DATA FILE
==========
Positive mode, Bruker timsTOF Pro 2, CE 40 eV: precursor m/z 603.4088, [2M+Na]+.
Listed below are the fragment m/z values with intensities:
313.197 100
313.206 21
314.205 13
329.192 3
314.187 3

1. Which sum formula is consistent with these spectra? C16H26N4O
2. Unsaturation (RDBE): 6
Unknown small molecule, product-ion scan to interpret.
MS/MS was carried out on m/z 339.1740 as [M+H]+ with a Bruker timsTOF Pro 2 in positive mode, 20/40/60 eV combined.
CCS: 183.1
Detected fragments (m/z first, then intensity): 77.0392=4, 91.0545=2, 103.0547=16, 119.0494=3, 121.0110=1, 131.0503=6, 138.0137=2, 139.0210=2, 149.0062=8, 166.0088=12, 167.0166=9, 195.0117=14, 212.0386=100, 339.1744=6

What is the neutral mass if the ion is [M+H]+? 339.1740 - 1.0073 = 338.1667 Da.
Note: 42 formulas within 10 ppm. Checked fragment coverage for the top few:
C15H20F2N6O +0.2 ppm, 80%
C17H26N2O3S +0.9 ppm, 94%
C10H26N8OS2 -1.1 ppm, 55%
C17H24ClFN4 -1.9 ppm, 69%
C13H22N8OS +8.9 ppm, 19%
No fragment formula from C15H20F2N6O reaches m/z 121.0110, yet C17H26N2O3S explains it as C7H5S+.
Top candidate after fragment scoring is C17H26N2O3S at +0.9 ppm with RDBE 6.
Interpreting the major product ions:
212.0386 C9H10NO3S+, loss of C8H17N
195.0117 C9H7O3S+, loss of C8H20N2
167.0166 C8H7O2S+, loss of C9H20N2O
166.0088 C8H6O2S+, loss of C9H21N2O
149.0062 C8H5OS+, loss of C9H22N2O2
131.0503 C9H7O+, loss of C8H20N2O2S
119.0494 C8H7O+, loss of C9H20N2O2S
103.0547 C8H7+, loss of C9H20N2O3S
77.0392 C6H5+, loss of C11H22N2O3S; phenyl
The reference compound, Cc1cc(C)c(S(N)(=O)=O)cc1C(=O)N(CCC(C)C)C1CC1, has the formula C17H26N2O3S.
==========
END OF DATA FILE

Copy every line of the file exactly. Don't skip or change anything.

Positive mode, Bruker timsTOF Pro 2, CE 40 eV: precursor m/z 603.4088, [2M+Na]+.
Listed below are the fragment m/z values with intensities:
313.197 100
313.206 21
314.205 13
329.192 3
314.187 3

1. Which sum formula is consistent with these spectra? C16H26N4O
2. Unsaturation (RDBE): 6
Unknown small molecule, product-ion scan to interpret.
MS/MS was carried out on m/z 339.1740 as [M+H]+ with a Bruker timsTOF Pro 2 in positive mode, 20/40/60 eV combined.
CCS: 183.1
Detected fragments (m/z first, then intensity): 77.0392=4, 91.0545=2, 103.0547=16, 119.0494=3, 121.0110=1, 131.0503=6, 138.0137=2, 139.0210=2, 149.0062=8, 166.0088=12, 167.0166=9, 195.0117=14, 212.0386=100, 339.1744=6

What is the neutral mass if the ion is [M+H]+? 339.1740 - 1.0073 = 338.1667 Da.
Note: 42 formulas within 10 ppm. Checked fragment coverage for the top few:
C15H20F2N6O +0.2 ppm, 80%
C17H26N2O3S +0.9 ppm, 94%
C10H26N8OS2 -1.1 ppm, 55%
C17H24ClFN4 -1.9 ppm, 69%
C13H22N8OS +8.9 ppm, 19%
No fragment formula from C15H20F2N6O reaches m/z 121.0110, yet C17H26N2O3S explains it as C7H5S+.
Top candidate after fragment scoring is C17H26N2O3S at +0.9 ppm with RDBE 6.
Interpreting the major product ions:
212.0386 C9H10NO3S+, loss of C8H17N
195.0117 C9H7O3S+, loss of C8H20N2
167.0166 C8H7O2S+, loss of C9H20N2O
166.0088 C8H6O2S+, loss of C9H21N2O
149.0062 C8H5OS+, loss of C9H22N2O2
131.0503 C9H7O+, loss of C8H20N2O2S
119.0494 C8H7O+, loss of C9H20N2O2S
103.0547 C8H7+, loss of C9H20N2O3S
77.0392 C6H5+, loss of C11H22N2O3S; phenyl
The reference compound, Cc1cc(C)c(S(N)(=O)=O)cc1C(=O)N(CCC(C)C)C1CC1, has the formula C17H26N2O3S.